In response to Why Remote Workers Are More (Yes, More) Engaged
Having coached over 150 remote teams, and having, happily, worked remotely for 10+ years, this discussion caught my attention. I would agree that a team working remotely doesn’t have to be less engaged. As Sylee wrote, a leader who is a better communicator is likely to have more engaged employees.
But it’s important to distinguish between a team and a group of individual contributors who report to the same person. In the latter case (more often found in an investment firm), I would agree that remote workers can easily be equally engaged. But when it comes to the factors that contribute to high-performing teams, proximity can reduce “communication overhead.”
Consider whether it’s more efficient to communicate with remote employees or with ones down the hall. To Bwedderburn’s point, how much more gets done when you can walk a few steps, see if someone is busy, and ask a quick question, than when it takes a few emails/chat messages/phone calls just to establish whether the person is available?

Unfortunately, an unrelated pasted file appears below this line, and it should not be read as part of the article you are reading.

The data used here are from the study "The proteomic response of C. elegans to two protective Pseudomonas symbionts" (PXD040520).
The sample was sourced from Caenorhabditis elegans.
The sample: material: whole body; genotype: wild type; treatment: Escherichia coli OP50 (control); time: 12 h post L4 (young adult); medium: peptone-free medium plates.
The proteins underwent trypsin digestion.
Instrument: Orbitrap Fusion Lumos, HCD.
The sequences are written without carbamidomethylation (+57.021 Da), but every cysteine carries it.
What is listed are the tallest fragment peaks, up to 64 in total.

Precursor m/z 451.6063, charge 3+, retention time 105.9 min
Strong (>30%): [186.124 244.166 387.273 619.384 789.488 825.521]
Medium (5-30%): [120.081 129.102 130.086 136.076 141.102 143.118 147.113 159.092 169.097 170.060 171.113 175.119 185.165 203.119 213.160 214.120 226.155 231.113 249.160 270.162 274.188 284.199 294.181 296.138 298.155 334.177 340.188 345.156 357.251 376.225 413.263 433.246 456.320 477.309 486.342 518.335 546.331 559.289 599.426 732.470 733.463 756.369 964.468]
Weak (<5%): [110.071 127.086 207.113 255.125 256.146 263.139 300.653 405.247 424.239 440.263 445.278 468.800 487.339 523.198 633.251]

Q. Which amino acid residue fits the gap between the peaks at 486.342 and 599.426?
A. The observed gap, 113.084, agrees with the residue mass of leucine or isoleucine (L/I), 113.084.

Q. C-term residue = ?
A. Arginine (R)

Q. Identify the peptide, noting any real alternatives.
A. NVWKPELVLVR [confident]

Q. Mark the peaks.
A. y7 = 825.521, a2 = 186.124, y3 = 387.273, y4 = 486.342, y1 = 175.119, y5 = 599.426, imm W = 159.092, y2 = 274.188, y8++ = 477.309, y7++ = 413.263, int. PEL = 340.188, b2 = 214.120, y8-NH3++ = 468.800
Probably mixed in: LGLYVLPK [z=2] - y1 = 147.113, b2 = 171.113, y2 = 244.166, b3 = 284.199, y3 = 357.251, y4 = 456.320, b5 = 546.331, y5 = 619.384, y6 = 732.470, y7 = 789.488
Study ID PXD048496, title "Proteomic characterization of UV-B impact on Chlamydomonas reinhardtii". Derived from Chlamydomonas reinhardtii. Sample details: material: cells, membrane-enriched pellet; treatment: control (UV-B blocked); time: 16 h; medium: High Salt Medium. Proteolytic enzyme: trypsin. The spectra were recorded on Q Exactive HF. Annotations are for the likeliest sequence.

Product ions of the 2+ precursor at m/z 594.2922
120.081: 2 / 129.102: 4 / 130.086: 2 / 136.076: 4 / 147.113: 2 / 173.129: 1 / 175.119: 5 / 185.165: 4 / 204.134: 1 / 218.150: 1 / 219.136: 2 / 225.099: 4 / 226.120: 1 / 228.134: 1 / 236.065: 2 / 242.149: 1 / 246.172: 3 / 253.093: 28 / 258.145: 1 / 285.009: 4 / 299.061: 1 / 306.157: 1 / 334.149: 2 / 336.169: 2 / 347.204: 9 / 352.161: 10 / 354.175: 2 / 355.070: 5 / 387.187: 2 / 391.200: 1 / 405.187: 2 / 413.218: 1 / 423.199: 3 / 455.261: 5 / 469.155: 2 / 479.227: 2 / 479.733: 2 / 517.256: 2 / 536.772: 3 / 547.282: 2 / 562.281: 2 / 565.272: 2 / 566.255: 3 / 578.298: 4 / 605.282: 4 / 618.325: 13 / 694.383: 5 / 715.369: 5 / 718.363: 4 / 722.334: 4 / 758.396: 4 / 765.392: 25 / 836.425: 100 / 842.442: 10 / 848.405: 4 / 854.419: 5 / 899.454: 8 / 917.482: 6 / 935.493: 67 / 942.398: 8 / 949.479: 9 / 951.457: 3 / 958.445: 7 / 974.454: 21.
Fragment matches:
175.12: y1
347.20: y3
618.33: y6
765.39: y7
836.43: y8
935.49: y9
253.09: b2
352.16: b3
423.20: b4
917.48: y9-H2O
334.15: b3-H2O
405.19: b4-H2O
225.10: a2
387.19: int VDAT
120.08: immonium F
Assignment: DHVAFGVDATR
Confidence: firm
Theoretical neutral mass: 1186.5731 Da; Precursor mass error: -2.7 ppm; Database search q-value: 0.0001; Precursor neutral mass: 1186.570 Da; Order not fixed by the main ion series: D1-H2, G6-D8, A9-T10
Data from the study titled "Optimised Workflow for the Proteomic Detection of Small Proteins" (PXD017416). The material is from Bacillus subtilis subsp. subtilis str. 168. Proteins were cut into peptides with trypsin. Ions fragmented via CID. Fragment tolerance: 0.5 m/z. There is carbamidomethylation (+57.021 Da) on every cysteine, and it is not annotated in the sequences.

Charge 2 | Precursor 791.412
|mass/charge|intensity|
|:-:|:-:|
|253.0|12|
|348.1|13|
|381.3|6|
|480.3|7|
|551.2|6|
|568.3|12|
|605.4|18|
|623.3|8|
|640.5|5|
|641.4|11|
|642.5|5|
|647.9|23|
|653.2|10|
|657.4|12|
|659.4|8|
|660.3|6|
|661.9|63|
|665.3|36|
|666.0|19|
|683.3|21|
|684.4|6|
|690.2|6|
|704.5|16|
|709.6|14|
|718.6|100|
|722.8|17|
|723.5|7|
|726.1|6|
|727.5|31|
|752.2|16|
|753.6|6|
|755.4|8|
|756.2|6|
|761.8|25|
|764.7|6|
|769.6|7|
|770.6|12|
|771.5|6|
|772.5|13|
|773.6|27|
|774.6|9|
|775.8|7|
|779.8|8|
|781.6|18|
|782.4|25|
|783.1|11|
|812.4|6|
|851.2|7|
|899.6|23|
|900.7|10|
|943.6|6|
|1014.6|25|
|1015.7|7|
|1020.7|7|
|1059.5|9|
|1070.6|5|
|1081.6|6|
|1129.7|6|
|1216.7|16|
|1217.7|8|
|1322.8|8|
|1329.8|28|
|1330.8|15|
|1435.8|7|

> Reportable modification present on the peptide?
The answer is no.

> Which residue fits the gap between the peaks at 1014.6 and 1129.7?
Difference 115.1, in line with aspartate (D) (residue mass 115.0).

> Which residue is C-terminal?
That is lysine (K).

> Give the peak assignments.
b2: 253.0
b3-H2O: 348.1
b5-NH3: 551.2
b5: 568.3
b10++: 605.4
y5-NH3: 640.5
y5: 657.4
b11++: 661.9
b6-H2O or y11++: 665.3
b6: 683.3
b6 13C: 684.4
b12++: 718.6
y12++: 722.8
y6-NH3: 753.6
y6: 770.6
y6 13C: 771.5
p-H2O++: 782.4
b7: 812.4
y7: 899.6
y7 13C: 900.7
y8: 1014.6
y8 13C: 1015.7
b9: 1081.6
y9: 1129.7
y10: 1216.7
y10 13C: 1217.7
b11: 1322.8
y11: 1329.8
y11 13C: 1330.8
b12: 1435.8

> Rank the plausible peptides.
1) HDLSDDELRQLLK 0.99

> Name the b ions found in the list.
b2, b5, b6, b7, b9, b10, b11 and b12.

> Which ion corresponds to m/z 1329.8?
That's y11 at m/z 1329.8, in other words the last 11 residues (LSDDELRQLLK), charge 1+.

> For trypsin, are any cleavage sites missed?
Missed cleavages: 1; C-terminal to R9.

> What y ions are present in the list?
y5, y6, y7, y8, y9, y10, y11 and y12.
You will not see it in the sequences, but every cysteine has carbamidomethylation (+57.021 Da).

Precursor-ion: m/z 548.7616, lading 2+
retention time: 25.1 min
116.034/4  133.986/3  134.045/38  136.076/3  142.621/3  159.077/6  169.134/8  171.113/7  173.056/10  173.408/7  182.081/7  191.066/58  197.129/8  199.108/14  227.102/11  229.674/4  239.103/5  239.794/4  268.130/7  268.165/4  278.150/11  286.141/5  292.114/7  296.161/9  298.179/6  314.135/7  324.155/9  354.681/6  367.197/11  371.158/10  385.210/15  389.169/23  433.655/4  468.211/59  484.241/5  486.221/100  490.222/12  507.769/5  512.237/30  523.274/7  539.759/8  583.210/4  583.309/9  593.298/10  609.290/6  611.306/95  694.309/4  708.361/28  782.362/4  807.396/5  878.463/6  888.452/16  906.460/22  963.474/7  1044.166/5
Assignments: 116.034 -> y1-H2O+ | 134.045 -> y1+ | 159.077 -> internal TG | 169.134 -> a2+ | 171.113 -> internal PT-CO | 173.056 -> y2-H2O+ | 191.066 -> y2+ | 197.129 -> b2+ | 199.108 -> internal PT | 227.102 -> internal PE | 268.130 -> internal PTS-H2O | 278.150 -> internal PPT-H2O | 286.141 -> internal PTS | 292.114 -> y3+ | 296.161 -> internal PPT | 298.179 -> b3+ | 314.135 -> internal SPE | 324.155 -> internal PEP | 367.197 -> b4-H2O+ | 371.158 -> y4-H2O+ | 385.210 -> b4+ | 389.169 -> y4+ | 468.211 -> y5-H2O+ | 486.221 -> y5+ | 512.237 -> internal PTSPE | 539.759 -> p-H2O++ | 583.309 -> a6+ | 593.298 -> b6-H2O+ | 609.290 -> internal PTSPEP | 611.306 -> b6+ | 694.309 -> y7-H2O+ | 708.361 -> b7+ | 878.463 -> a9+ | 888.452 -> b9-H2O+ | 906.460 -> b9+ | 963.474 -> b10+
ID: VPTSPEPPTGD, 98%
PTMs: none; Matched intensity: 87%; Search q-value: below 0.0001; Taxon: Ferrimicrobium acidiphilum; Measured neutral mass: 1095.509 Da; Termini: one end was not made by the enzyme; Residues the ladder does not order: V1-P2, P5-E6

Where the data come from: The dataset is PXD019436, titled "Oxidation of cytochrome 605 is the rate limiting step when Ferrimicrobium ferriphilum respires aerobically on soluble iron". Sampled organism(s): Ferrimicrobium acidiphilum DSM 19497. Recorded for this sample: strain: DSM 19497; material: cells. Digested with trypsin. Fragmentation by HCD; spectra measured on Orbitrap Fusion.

The comments here extolling such benefits of working remotely as avoiding time wasting pop-ins by bosses suggest that bosses who waste people’s time face-to-face are less likely to waste remote workers’ time. I’ve definitely seen the opposite – technology can work both ways. In fact, the quick check-in with a remote worker actually becomes more time consuming and fraught when the body language is stripped away. How often do you spend time re-writing an email or text chat to make sure it conveys the appropriate tone – how many ways can you inflect “I’ll get right on that”?
I’ve observed repeatedly that majority remote teams with at least one member located in a hub – where senior management (or the team leader) is located – get things done faster and with less effort than teams without anyone at the hub – especially when collaboration across teams depends on the leader to connect them.